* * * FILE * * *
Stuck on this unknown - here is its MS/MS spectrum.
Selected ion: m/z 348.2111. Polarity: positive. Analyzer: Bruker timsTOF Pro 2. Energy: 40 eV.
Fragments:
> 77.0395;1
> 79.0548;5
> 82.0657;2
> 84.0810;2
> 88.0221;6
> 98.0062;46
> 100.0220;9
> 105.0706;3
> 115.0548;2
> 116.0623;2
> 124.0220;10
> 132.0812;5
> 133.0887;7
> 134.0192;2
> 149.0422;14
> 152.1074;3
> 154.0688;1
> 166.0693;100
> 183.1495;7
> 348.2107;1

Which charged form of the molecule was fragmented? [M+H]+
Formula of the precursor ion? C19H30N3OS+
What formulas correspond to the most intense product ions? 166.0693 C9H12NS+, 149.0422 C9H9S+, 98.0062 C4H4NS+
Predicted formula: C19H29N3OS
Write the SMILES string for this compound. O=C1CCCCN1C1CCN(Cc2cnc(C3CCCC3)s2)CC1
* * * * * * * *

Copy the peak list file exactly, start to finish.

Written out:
Stuck on this unknown - here is its MS/MS spectrum.
Selected ion: m/z 348.2111. Polarity: positive. Analyzer: Bruker timsTOF Pro 2. Energy: 40 eV.
Fragments:
> 77.0395;1
> 79.0548;5
> 82.0657;2
> 84.0810;2
> 88.0221;6
> 98.0062;46
> 100.0220;9
> 105.0706;3
> 115.0548;2
> 116.0623;2
> 124.0220;10
> 132.0812;5
> 133.0887;7
> 134.0192;2
> 149.0422;14
> 152.1074;3
> 154.0688;1
> 166.0693;100
> 183.1495;7
> 348.2107;1

Which charged form of the molecule was fragmented? [M+H]+
Formula of the precursor ion? C19H30N3OS+
What formulas correspond to the most intense product ions? 166.0693 C9H12NS+, 149.0422 C9H9S+, 98.0062 C4H4NS+
Predicted formula: C19H29N3OS
Write the SMILES string for this compound. O=C1CCCCN1C1CCN(Cc2cnc(C3CCCC3)s2)CC1